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Modeling and assessment of produced water discharges emitted from offshore petroleum platforms in the East Coast of Canada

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Modeling and assessment of produced water discharges emitted from offshore petroleum platforms in the East Coast of Canada

Zhao, Lin (2007) Modeling and assessment of produced water discharges emitted from offshore petroleum platforms in the East Coast of Canada. Masters thesis, Concordia University.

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Abstract

The discharge of produced water accounts for the largest volume of waste associated with offshore oil and gas production operations. With the development and expansion of Canada's offshore oil and gas reserves, there is concern over the potential long-term impacts of produced water discharges in the ocean. Furthermore, recent evidence from other offshore oil fields in the world has suggested that production water discharges may impact the biota at greater distances from operational platforms than originally envisaged. To deal with this emerging issue, the present study focused on the development of tool for the assessment of environmental risks associated with produced water discharges based on the integration of ocean hydrodynamic and pollutant dispersion models. Specifically, a numerical approach, POM-RW, is developed based on an integration of the Princeton Ocean Model (POM) and a Random Walk (RW) simulation for pollutant transport. The POM is employed to simulate the ambient oceanographic conditions. It provides three-dimensional (3D) hydrodynamic input to a Random Walk model focused on the dispersion of toxic components within the produced water effluent stream at a regional spatial scale. Furthermore, a Monte Carlo approach, with the use of water quality standards, has been incorporated into the POM-RW to reflect uncertainties and to quantify the environmental risks associated with produced water discharges. Development and field validation of the predicted current field and pollutant concentrations were conducted in conjunction with a water quality and ecological monitoring program for an offshore facility located on the Grand Banks of Canada. Results demonstrated the utility of this model to support the effective management of produced water discharges in the future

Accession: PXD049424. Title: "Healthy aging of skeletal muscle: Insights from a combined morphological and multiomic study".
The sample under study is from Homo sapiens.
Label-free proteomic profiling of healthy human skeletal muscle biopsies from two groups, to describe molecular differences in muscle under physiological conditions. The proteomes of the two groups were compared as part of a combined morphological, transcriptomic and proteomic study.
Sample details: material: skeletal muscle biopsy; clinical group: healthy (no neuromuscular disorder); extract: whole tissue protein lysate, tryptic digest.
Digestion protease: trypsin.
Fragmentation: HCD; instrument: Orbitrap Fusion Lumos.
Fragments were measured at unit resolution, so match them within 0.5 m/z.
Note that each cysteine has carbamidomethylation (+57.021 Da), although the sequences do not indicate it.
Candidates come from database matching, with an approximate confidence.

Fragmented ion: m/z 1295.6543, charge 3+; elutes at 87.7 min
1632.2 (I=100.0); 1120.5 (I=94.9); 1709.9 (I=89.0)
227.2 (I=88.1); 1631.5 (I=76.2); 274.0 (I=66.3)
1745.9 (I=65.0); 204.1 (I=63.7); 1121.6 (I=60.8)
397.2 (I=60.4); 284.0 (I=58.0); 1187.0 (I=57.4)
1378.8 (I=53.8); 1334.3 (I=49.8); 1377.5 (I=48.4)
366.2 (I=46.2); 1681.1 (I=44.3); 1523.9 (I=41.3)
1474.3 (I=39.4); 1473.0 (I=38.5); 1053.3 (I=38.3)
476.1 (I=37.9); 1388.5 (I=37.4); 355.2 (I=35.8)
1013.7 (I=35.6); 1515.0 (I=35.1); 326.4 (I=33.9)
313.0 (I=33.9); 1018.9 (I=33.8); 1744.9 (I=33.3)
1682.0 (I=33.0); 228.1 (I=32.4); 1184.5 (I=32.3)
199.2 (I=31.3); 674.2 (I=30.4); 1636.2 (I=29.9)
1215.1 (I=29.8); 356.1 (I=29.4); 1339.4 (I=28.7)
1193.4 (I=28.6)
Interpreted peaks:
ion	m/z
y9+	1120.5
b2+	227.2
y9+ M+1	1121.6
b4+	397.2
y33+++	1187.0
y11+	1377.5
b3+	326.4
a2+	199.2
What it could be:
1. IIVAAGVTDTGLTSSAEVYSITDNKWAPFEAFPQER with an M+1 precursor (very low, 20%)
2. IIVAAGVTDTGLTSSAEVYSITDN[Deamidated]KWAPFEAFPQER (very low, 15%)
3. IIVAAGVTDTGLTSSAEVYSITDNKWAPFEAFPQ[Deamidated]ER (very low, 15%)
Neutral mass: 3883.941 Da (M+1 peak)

Divisions:Concordia University > Gina Cody School of Engineering and Computer Science > Building, Civil and Environmental Engineering
Item Type:Thesis (Masters)
Authors:Zhao, Lin
Pagination:xxi, 145 leaves : ill. ; 29 cm.
Institution:Concordia University
Degree Name:M.A. Sc.
Program:Building, Civil and Environmental Engineering
Date:2007
Thesis Supervisor(s):Chen, Zhi
ID Code:975445
Deposited By: Concordia University Library
Deposited On:22 Jan 2013 16:08
Last Modified:18 Jan 2018 17:40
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